As Big Oil struggles to repair its image in the wake of the disastrous Gulf of Mexico oil spill, Chevron Corp. is responding head-on to industry critics.
The company's new ads, designed to evoke anti-industry posters, feature slogans such as "Oil companies should put their profits to good use" and "It's time oil companies get behind renewable energy." Stamped in red are the words, "We agree."
The ad campaign, which will debut Monday, is a departure for an industry that usually promotes itself with generic images: frolicking children, serious scientists, splendid vistas of mountains and rivers.
"It was a conscious decision on our part to take on some of the more frequent questions that we're being asked," said Rhonda Zygocki, vice president for policy, government and public affairs at Chevron, which is based in San Ramon, Calif.
"The directness of this campaign we're hoping will at least draw attention," she said, adding that the timing of the campaign wasn't influenced by the oil spill.
But the campaign comes as the industry is trying to recover from the April 20 blowout of a well owned by BP PLC, one of the world's largest oil companies. The explosion on the Deepwater Horizon drilling rig killed 11 workers and set off the worst offshore oil spill in U.S. history. For weeks, images of the burning rig, the spewing well and oil-covered pelicans dominated television news programs and newspaper front pages.
The disaster only worsened the image of an industry that the public has consistently ranked dead last among 25 business sectors in Gallup polls, below even than the health care, airline and banking industries.
"Coming out of the Gulf spill, companies are facing an even steeper climb" to improve their public images, said Chris Gidez, a senior vice president at communications firm Hill & Knowlton and a former public-relations executive in the oil industry who isn't involved in the Chevron campaign.
BP has made a high-profile effort to defend its image with a campaign pledging to "make this right" by cleaning up the spill and compensating the victims. The ads, created by Washington public affairs firm Purple Strategies, cost the company $93 million through September, according to documents BP provided to Congress. The company declined to update the figure.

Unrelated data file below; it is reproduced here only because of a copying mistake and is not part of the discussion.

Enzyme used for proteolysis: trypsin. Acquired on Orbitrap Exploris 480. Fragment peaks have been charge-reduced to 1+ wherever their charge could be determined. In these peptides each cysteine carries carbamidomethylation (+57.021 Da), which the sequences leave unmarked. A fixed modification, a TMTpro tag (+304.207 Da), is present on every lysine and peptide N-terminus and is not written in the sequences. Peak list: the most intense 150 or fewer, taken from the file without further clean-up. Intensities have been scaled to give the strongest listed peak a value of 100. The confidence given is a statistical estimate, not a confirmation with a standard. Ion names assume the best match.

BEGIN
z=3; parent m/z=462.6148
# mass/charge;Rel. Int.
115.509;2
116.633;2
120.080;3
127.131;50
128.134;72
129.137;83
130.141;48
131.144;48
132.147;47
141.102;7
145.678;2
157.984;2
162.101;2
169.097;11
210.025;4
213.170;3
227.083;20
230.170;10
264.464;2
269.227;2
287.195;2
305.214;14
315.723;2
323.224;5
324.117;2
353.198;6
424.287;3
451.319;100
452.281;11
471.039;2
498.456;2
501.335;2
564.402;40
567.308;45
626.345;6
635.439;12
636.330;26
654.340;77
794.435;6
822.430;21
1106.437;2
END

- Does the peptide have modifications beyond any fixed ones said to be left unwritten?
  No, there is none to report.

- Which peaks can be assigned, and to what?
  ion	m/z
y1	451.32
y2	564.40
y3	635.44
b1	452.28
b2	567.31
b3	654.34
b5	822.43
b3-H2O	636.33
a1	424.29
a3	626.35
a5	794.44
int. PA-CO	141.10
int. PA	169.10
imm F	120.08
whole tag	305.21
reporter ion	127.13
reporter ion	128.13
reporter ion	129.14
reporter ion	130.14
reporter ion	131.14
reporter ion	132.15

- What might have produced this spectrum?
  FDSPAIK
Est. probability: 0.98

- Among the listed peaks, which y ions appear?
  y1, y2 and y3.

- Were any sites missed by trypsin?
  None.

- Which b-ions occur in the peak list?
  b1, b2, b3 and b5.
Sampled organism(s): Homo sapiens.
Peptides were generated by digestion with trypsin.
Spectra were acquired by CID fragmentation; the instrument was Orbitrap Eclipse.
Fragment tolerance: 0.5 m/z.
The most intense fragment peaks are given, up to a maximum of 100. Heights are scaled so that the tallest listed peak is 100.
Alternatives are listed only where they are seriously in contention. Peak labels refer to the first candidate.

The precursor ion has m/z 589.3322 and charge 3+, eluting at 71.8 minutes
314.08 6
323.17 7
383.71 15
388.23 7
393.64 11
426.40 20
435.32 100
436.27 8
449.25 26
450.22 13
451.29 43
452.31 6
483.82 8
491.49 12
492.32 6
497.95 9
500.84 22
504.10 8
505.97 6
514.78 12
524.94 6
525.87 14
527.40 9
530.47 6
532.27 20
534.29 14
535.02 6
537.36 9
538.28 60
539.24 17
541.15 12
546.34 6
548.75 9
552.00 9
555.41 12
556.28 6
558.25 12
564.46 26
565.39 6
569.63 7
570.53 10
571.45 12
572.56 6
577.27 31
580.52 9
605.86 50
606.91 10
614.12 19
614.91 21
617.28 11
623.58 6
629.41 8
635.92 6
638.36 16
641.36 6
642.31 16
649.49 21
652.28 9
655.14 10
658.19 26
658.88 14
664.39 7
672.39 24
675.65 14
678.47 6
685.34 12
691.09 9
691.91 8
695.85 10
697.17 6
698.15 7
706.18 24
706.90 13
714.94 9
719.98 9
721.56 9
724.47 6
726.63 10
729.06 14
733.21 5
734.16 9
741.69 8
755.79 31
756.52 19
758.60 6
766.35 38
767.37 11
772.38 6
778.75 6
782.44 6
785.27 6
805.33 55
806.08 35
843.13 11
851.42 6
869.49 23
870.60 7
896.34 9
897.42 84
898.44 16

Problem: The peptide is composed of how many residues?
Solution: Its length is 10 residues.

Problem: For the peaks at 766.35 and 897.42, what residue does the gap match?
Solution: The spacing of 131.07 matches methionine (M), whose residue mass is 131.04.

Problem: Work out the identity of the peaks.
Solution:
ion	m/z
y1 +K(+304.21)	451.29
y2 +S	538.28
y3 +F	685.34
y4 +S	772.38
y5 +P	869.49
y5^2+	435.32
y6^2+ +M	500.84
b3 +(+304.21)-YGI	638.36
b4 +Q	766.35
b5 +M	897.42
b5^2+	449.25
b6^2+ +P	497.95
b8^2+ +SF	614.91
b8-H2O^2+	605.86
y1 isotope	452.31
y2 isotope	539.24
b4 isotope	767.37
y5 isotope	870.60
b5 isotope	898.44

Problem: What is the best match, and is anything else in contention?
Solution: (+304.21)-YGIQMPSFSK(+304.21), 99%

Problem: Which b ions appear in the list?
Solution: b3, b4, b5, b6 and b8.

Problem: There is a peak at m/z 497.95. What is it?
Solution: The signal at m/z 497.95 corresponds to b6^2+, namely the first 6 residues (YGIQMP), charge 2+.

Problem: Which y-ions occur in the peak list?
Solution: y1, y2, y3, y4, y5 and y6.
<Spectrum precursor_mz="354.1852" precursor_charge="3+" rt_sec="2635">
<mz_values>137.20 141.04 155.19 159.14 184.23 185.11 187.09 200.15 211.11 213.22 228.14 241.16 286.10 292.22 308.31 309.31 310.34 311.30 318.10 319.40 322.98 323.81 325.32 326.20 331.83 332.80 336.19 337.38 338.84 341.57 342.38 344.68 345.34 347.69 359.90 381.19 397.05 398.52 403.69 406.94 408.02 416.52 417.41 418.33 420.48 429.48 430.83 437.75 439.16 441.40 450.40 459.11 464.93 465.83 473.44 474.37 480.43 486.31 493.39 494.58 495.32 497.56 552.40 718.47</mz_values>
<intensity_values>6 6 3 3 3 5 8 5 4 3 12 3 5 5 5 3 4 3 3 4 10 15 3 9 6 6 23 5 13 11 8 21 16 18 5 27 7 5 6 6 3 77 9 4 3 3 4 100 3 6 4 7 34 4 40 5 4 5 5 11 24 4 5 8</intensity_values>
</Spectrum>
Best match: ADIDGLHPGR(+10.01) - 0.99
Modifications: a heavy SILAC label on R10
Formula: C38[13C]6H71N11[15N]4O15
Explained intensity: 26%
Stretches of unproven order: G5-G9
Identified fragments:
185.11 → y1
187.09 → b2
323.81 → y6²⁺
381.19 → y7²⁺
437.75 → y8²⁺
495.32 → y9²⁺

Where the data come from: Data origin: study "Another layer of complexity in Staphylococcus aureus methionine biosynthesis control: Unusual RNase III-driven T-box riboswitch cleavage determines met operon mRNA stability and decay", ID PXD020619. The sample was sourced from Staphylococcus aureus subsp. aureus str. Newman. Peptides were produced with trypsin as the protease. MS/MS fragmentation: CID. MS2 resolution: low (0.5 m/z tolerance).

Chevron's ads, which will run in print, on television and online, will initially target Washington and San Francisco, but will eventually appear throughout the U.S. and overseas. They were created by McGarryBowen, a unit of Dentsu Holdings; the firm also developed Chevron's "Human Energy" campaign, launched in 2007.
Chevron wouldn't say how much it is spending on the new effort. The company has spent $92 million buying advertising time and space in the U.S. in the 12 months that ended in June, according to Kantar Media, an ad-tracking firm.
The new ads don't directly address Chevron's environmental record. The company is embroiled in a long-running, multi-billion-dollar lawsuit that contends the company is responsible for oil pollution in Ecuador, which Chevron denies.
Company critics also accuse Chevron of funding opposition to California's 2006 climate-change law; Chevron says it is "working constructively" with the state on the law and isn't supporting efforts to repeal it.
Environmental groups have responded to Chevron's previous attempts to improve its image with their own ads and protests. Earlier this month, broom-carrying activists in hazmat suits demonstrated outside Chevron stations in San Francisco and called on the company to "clean up" its operations.
"Chevron's rhetoric and the public image that they put forward is very different from how they're actually operating," said Maria Ramos, campaign director for the Rainforest Action Network, the environmental group that organized the protests.
Chevron has enlisted the help of outside groups to push back against such criticism. Some of the new ads are signed by non-profit groups that work with Chevron, such as the Global Fund to Fight AIDS, Tuberculosis and Malaria, and Cleantech Open, an organization that promotes companies specializing in renewable energy and green technologies.
"Is this dancing with the devil? We think not," Cleantech Open executive director Rex Northen said. "We think that if we're going to make a difference we really have to bring all the parties to the table."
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